The class voted by paper ballots. Harry and I were elected co-editors in a near landslide. We celebrated by going to Alvin’s Alley, an old-time, very dark and rustic Evening Bulletin newspaper bar for reporters at 13th and Walnut streets. Alvin’s Alley smelled of stale draft beer and cigarettes. It wasn’t a big bar, but a tidy, efficient hole-in-the-wall where women never entered. The bartender was an old guy who looked like a Noir character in a Glenn Ford film. Alvin’s Alley was my first introduction to beer and serious discussions in dark bars.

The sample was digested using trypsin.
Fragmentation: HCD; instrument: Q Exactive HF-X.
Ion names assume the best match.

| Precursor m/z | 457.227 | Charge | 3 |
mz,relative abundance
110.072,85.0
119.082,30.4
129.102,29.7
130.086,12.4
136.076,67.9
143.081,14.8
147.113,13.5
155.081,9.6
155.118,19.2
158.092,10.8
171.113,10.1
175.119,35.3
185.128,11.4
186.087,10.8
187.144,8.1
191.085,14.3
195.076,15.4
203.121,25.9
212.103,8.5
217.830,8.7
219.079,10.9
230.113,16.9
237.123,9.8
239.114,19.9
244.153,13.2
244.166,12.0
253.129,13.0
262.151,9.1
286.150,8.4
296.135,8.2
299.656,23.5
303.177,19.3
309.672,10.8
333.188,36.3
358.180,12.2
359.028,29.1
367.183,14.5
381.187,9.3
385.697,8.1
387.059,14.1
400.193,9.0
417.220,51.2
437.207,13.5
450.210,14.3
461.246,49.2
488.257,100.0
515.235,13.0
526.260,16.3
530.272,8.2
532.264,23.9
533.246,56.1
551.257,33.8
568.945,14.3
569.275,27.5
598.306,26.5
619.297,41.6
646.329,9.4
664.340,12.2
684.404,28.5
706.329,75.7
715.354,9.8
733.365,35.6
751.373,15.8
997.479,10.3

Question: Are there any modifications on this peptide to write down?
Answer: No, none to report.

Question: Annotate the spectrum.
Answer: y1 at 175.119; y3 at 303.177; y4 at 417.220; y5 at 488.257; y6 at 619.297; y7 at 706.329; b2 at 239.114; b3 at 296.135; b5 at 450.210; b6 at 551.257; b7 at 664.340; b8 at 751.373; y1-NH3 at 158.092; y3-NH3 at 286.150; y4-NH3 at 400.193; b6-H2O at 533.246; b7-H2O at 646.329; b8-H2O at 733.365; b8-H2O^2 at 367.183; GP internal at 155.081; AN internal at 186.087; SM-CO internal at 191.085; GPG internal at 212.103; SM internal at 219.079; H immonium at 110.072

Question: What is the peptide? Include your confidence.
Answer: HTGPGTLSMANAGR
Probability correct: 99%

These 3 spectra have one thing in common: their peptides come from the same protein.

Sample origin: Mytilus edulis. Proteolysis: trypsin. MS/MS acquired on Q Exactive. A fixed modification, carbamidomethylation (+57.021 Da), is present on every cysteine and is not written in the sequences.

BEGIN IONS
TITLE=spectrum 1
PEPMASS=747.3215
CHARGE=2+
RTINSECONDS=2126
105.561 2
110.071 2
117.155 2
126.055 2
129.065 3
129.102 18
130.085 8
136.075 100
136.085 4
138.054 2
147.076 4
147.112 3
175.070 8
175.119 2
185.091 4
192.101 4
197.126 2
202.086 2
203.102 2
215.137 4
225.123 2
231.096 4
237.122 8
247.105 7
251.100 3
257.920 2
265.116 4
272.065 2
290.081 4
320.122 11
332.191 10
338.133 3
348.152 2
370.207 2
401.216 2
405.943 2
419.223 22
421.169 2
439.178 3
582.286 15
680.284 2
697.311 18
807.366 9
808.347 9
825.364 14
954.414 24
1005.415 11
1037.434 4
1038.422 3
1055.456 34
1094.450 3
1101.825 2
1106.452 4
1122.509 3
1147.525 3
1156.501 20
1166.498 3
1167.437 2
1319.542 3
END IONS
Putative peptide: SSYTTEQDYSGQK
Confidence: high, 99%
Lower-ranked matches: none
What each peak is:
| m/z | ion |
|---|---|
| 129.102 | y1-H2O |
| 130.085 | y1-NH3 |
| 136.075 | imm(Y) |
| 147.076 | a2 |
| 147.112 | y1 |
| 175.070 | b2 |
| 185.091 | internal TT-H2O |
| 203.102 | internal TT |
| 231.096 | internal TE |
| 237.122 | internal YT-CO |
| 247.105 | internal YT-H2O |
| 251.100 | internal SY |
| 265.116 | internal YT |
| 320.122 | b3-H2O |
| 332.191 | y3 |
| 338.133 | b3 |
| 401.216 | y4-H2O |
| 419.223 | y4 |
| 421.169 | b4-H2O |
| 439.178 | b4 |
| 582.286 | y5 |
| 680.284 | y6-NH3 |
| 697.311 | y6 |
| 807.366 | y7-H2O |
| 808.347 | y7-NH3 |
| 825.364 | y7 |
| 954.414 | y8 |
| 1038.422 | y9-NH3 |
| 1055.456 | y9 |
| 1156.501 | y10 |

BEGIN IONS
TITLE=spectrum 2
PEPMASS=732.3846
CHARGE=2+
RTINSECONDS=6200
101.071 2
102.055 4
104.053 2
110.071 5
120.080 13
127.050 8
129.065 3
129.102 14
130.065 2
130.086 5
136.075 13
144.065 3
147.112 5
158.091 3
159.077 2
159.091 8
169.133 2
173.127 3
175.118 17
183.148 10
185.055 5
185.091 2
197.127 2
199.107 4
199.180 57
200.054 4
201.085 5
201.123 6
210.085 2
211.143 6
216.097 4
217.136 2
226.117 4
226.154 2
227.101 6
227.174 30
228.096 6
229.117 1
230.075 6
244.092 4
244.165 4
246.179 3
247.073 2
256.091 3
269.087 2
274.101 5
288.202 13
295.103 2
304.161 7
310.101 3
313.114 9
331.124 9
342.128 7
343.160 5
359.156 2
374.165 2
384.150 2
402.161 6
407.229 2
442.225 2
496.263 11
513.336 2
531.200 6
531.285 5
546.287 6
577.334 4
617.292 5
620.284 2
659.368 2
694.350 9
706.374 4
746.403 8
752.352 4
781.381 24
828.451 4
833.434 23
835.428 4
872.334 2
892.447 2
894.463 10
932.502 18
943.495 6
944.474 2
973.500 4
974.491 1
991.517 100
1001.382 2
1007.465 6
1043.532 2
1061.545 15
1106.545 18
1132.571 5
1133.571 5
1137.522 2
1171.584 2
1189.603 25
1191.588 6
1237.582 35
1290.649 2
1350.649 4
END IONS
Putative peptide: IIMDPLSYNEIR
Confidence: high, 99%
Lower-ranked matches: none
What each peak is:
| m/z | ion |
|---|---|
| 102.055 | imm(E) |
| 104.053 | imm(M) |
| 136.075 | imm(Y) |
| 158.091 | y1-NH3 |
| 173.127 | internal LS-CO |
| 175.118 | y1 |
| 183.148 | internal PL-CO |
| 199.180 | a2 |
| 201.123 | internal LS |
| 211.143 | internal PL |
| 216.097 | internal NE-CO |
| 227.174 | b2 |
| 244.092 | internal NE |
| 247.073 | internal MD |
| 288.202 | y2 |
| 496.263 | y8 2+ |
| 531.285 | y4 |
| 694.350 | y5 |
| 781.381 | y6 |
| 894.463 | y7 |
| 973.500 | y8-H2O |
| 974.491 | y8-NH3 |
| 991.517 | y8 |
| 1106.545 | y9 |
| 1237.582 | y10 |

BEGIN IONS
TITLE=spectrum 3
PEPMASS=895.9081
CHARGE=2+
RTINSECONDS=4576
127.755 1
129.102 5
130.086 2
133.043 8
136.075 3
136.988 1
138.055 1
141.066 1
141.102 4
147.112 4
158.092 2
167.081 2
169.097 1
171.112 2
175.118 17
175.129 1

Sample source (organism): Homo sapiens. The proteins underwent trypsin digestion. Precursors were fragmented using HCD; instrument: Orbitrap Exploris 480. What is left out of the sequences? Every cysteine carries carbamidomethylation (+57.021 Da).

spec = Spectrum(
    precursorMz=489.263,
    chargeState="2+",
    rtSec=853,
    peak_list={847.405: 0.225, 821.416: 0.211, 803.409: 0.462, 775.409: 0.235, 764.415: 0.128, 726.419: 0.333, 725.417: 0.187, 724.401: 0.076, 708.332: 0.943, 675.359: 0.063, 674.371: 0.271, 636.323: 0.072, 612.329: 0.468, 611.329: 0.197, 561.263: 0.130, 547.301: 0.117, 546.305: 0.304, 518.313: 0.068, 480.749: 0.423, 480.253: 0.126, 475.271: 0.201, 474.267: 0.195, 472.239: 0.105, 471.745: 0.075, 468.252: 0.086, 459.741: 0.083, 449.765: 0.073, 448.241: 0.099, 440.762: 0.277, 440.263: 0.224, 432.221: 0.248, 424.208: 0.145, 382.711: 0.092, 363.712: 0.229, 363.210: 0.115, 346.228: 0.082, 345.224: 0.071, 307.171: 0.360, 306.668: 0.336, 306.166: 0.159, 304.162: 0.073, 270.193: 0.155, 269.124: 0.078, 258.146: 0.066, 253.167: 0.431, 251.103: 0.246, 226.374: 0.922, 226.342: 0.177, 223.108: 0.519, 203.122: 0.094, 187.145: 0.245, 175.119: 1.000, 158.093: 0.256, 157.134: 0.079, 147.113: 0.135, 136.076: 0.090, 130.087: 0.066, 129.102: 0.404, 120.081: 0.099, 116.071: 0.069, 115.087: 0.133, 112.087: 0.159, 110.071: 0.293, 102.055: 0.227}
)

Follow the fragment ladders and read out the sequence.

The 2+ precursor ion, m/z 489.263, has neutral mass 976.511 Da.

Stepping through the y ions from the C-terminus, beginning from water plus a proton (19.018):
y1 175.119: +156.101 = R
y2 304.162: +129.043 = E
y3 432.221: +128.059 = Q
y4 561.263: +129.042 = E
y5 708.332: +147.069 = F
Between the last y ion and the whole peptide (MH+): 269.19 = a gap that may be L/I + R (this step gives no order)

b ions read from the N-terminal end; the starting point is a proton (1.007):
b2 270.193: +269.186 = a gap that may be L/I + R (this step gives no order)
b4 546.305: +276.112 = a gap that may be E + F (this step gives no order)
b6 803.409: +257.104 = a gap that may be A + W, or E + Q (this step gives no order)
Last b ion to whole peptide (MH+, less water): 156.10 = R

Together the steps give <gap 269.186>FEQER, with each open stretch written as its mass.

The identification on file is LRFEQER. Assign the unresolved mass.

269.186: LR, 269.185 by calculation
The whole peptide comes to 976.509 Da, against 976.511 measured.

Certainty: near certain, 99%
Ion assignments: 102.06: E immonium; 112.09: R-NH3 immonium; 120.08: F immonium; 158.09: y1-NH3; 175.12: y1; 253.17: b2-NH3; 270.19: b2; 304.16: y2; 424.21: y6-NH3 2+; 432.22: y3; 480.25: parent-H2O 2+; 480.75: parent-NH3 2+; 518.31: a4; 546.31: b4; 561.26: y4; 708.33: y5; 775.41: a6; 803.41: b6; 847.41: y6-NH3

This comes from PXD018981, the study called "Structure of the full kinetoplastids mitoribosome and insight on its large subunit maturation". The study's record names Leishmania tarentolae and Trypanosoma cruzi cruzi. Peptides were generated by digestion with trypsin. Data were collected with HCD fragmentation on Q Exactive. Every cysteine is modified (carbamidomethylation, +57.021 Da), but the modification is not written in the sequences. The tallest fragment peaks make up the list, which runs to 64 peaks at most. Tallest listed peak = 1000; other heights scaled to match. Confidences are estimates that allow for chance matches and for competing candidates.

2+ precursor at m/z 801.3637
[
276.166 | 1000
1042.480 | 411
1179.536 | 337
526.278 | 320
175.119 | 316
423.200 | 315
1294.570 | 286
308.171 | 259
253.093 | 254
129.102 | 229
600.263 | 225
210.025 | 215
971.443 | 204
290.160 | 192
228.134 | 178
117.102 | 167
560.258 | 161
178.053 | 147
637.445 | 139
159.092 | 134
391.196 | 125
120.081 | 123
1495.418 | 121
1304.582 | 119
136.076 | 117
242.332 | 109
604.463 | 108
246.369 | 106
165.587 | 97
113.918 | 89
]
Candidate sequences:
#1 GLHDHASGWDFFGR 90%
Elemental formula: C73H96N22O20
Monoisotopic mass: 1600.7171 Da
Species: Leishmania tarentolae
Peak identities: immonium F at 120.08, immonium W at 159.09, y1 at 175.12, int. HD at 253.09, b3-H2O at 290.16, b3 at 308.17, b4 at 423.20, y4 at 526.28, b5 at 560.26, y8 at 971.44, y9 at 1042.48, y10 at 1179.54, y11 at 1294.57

After the celebration came the hard work. Now we had to make good on a promise to the students.

We put out the first issue of NPR right away after collecting submissions from students, writing pieces ourselves, and holding editorial meetings at Journalism School Radicals over French toast. Since the magazine was mimeographed, we had to buy mimeograph stencil sheets that contained strips of blue carbon, and then retype the articles for publication on each sheet—a process that took many hours. Since Harry wasn’t one for this sort of task, I gladly welcomed the opportunity, because it meant that I could fill in blank pieces of pages with quotations or sections of books that I found interesting.